OK, so maybe I could’ve tried to explain in a more cordial fashion . . . But thankfully, Skype customer service is resilient:
Thank you for your reply.
My name is Silja and your issue has been forwarded to me for further review.
I would like to apologise for the issues you are having with your Skype account.
As per previous email, please be so kind and contact your Moneybookers office to find out why they have asked us to put a restriction on your Skype account.
Unfortunately I am not able to assist you further with this request.
Which got me exactly nowhere, thus necessitating another response—one that’s a bit more explanatory (and angry):
This is totally 100% ludicrous and confusing. First off, you still haven’t explained who “Moneybookers” even is. This sounds like a complete scam. (I’m not sure if you’re a native English speaker, but “money” + “book” in colloquial English implies gambling and other unsavory activities.) And how am I supposed to know which “office” to contact?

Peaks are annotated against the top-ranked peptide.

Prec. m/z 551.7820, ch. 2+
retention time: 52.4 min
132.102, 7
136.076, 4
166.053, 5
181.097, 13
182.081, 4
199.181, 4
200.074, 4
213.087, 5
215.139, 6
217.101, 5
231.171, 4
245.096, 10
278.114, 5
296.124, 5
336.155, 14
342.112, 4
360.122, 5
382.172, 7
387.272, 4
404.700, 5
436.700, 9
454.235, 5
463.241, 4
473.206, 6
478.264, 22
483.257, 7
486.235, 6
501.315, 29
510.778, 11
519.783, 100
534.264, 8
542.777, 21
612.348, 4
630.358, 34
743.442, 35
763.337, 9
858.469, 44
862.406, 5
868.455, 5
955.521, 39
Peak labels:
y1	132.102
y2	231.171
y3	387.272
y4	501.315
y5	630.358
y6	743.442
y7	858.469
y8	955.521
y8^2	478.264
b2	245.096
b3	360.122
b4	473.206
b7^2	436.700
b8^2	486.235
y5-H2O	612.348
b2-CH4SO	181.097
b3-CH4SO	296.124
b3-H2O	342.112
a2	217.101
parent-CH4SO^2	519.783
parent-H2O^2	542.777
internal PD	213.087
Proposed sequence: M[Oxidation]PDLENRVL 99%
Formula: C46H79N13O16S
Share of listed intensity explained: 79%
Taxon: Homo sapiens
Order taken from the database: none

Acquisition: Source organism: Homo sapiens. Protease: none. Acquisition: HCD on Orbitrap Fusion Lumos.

More to the point, the ONLY transaction I’ve ever had related to Skype and money is when I purchased credit from SKYPE a couple years ago. I didn’t need as much as I purchased, so it was “deactivated” (or whatever term you use). When I followed the links to reactivate it, my account was suddenly suspended and this third party (the aforementioned, possibly criminal, “Moneybookers”) was referred to as the cause. Why does my purchase have anything at all to do with this online mafia? I am very confused. Did you sell my information and credit card to this gang? If so, I will be very upset. Very.
So, before I do a single thing with this mysterious “Moneybookers” I need you to explain why they would have anything at all to do with my SKYPE account.